d  Atlantic Canada includes Newfoundland and Labrador, Prince Edward Island, Nova Scotia and New Brunswick.

 

 

Non-immigrants report twice as high a prevalence of SMDSD as immigrants (t = 10.12; p = .001). A similar prevalence exists for English-speakers compared to those whose first language is neither English nor French (t = 10.17; p < .001). Aboriginal Canadians are between 2 and 5 times more likely to experience SMDSD compared to other ethnic subgroups (tmin = 4.12; p < .001). The rates of SMDSD among Chinese and Black Canadians are approximately half that of White Canadians (tmin = 3.24; p < .01).

Effect of being in a low-income population. The overall prevalence of SMDSD for the low-income population is 13.47%, which is 37% higher than for non-low-income Canadians (10.02%; t = 5.890; p < .001). This significant difference exists in almost all the stratified analyses, with prevalence ratios ranging from 1.3 to 2.2. Nonetheless, there are some exceptions: there is no significant difference in the prevalence of SMDSD among those aged 15 to 24; who have less than a high school education; who are married, widowed or single; who are immigrants or of Black, Chinese, South Asian or Latin American ethnic origin; whose first language is neither English nor French; and who live in Alberta or Manitoba.

Interaction with low-income status. We identified similar associations between sociodemographic variables and the prevalence of SMDSD among both low-income and non-low-income populations within the age, marital status, immigrant status and first language strata. However, among the non-low-income population, the prevalence of SMDSD among Aboriginal Canadians is 1.5 times that of White Canadians (t = 2.07; p = .0434), while this ratio is 2.2 among the low-income population (t = 4.42; p < .001).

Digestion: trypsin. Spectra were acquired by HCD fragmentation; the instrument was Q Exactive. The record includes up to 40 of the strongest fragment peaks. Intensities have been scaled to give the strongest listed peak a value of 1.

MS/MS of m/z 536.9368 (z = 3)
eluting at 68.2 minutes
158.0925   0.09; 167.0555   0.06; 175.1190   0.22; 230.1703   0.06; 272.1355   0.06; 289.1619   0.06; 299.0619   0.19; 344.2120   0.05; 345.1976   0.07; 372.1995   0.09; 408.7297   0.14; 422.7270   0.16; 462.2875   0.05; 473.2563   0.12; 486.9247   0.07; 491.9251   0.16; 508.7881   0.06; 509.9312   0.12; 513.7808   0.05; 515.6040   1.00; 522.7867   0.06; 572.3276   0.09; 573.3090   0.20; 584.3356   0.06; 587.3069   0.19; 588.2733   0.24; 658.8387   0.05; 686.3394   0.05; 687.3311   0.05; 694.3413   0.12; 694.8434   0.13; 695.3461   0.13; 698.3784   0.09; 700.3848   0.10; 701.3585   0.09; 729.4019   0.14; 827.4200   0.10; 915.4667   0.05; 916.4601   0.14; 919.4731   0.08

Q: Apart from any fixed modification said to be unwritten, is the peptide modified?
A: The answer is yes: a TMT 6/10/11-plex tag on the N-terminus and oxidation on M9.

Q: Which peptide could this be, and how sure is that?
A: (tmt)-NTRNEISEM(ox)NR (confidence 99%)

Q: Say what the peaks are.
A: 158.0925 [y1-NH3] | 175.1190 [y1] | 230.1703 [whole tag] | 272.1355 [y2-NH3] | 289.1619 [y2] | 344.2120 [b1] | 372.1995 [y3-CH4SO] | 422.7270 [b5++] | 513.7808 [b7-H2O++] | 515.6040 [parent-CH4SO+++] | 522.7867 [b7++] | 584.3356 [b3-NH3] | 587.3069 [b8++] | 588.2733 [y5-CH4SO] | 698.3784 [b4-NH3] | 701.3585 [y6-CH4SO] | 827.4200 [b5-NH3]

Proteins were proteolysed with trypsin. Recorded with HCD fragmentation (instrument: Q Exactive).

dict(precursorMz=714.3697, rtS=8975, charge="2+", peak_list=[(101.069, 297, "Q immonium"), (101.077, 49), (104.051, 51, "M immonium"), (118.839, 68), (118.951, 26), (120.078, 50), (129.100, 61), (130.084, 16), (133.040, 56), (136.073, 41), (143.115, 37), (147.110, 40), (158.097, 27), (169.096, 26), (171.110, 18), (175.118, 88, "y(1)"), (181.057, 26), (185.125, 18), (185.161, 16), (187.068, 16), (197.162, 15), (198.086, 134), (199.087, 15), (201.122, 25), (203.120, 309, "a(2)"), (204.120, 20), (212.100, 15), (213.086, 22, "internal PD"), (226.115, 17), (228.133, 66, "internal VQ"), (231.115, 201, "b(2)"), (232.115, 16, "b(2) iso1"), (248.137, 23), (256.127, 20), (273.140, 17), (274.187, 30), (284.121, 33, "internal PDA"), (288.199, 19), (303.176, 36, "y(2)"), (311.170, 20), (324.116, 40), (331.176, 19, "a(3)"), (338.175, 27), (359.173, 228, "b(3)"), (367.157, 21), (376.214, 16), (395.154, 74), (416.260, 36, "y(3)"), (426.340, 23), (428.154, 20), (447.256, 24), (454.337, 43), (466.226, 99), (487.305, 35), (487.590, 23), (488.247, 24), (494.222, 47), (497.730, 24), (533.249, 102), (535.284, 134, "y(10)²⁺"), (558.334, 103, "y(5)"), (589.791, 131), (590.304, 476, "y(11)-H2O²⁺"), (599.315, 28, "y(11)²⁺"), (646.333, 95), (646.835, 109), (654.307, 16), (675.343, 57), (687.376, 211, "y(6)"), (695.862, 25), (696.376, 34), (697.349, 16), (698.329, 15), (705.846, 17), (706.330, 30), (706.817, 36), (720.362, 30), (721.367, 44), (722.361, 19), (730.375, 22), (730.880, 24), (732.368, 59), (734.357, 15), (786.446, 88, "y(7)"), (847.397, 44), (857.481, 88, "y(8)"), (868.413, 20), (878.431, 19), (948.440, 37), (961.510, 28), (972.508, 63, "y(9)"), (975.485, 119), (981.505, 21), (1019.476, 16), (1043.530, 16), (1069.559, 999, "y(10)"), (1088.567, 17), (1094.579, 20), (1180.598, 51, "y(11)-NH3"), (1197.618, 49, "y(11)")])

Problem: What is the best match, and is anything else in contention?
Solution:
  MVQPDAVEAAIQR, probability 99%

Discussion

Rates of psychological distress and of any selected mental disorder and substance abuse (SMDSD) are much higher in the low-income population, and these differences are statistically consistent in most of the sociodemographic strata: region/province, gender, age, marital status, immigration, first language and ethnic origin. This confirms most of the epidemiological studies conducted around the world: the poorest individuals are the most vulnerable to mental health problems.1c-10b